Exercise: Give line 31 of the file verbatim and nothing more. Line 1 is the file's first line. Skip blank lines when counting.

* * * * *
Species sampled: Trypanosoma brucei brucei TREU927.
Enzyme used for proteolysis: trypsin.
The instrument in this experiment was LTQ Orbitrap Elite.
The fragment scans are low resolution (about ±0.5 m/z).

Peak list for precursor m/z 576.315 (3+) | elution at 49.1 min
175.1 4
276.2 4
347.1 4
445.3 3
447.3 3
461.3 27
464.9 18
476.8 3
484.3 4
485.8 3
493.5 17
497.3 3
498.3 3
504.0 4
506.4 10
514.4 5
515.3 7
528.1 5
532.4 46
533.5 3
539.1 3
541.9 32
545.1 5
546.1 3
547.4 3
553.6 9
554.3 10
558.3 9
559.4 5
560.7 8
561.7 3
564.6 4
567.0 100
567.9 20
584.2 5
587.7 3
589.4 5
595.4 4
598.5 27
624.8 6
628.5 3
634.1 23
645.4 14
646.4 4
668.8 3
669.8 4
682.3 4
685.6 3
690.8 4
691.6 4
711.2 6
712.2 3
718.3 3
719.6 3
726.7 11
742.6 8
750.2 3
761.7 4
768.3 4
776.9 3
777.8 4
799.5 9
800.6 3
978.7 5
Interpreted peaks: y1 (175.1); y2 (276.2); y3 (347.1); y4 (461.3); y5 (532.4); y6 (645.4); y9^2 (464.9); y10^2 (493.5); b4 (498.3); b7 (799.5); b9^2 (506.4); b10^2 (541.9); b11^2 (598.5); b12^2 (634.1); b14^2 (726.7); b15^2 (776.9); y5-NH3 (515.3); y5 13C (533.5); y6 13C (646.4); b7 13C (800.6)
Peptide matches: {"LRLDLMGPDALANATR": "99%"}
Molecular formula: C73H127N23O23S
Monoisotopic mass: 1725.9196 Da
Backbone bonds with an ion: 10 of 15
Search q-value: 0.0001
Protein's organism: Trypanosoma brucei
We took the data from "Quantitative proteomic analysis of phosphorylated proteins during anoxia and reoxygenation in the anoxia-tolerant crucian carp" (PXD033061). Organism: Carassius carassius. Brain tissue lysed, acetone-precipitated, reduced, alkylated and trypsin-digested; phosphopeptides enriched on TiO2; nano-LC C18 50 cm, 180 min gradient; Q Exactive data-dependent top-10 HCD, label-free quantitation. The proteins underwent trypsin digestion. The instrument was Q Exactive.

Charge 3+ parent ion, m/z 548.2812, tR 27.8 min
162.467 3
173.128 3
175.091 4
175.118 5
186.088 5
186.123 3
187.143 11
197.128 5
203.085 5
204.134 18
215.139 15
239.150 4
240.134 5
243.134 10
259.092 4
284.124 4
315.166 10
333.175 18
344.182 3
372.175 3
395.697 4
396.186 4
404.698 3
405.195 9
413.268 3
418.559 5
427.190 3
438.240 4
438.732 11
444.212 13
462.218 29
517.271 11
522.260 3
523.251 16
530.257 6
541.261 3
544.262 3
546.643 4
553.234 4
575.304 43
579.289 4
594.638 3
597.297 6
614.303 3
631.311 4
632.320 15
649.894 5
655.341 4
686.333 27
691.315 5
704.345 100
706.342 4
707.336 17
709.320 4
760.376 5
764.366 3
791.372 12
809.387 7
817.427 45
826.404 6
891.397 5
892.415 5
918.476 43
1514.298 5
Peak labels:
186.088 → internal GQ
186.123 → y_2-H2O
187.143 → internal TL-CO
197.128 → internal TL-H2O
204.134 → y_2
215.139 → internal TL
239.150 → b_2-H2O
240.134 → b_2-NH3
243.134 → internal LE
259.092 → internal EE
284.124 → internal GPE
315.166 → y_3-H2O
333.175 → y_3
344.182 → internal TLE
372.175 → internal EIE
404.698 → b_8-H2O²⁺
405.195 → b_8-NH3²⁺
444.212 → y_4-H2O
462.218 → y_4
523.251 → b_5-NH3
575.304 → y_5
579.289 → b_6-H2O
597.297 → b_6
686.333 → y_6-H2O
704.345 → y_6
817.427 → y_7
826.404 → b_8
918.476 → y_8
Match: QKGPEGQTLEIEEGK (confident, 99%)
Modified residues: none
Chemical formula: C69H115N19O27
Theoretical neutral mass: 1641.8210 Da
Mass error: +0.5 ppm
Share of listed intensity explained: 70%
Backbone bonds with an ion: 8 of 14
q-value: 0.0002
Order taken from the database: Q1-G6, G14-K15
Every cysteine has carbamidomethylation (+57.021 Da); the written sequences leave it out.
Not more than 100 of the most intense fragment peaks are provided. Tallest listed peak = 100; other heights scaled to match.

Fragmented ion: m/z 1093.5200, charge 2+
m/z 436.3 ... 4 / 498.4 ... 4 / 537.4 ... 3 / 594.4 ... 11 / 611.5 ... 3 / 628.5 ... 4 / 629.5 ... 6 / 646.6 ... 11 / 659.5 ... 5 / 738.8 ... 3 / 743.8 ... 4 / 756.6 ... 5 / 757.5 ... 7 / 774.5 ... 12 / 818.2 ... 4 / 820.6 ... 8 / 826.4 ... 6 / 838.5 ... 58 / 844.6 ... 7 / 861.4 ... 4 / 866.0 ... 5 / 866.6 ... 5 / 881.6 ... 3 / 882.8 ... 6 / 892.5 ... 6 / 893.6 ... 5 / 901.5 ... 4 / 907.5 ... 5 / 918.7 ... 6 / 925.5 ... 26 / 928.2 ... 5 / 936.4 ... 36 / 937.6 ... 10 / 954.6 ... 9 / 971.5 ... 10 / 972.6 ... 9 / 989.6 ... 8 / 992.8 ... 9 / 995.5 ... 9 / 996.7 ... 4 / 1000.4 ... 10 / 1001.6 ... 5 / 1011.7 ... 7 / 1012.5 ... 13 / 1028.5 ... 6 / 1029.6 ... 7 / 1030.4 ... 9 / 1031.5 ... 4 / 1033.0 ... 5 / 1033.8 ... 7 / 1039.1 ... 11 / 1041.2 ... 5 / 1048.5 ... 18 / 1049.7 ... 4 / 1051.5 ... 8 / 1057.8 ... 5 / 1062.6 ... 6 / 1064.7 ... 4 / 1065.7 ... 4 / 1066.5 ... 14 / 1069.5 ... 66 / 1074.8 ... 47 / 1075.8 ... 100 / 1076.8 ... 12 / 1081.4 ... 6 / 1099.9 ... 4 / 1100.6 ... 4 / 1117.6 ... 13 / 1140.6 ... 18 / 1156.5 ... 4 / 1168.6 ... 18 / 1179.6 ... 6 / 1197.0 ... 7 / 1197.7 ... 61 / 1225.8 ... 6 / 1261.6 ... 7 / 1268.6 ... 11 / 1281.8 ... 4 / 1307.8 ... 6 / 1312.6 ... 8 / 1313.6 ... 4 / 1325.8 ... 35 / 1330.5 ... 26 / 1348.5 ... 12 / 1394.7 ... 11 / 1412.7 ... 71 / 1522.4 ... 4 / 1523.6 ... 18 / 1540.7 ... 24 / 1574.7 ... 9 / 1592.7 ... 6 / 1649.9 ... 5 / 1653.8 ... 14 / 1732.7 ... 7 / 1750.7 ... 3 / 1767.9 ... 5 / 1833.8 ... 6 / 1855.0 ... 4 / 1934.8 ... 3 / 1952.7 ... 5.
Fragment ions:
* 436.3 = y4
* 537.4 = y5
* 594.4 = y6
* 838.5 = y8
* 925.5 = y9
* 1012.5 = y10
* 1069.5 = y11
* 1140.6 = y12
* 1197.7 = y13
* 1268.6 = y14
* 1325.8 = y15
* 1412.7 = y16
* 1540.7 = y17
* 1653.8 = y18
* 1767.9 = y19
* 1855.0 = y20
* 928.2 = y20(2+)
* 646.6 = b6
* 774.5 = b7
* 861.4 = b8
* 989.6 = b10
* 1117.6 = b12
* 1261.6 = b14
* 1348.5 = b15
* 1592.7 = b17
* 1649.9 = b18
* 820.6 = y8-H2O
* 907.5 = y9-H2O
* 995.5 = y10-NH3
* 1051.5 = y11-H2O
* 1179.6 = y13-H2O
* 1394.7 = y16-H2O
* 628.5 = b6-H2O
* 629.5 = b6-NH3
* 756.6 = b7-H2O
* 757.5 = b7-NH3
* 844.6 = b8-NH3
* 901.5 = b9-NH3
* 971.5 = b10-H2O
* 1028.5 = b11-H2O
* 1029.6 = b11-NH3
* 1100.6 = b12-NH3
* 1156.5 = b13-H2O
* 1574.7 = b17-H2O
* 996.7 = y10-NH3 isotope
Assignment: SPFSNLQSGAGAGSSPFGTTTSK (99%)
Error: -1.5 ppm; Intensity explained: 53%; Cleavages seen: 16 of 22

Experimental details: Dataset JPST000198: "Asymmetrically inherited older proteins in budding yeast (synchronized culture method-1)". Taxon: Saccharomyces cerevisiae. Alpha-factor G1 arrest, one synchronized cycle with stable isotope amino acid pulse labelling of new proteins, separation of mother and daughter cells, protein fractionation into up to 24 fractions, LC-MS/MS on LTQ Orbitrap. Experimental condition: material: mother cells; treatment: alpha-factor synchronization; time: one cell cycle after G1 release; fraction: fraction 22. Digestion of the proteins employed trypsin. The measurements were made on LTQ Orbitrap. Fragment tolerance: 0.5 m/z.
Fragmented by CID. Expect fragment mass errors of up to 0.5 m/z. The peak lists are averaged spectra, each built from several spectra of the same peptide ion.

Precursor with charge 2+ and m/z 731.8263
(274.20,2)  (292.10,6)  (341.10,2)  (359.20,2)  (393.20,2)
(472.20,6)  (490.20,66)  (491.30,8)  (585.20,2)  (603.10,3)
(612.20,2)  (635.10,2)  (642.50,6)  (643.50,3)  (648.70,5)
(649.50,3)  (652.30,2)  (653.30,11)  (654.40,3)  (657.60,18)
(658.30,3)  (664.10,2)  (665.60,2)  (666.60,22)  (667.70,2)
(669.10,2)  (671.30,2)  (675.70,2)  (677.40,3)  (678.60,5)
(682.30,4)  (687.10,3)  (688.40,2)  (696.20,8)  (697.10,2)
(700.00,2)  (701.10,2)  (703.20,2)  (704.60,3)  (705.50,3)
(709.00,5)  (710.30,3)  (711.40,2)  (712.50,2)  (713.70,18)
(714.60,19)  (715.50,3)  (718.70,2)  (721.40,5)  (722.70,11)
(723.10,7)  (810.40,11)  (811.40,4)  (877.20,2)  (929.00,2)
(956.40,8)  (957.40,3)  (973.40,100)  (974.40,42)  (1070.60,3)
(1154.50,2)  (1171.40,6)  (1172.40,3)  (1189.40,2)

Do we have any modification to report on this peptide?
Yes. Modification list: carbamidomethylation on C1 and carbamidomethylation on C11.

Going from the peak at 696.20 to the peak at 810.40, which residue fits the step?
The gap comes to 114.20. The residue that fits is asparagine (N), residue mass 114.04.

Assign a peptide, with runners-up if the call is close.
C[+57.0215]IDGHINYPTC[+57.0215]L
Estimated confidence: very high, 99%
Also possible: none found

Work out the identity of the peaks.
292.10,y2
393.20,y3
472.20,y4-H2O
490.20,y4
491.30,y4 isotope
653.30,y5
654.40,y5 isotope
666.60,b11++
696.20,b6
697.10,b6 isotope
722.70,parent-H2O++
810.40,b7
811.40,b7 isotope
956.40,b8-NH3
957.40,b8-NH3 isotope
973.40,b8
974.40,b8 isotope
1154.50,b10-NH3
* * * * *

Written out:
553.6 9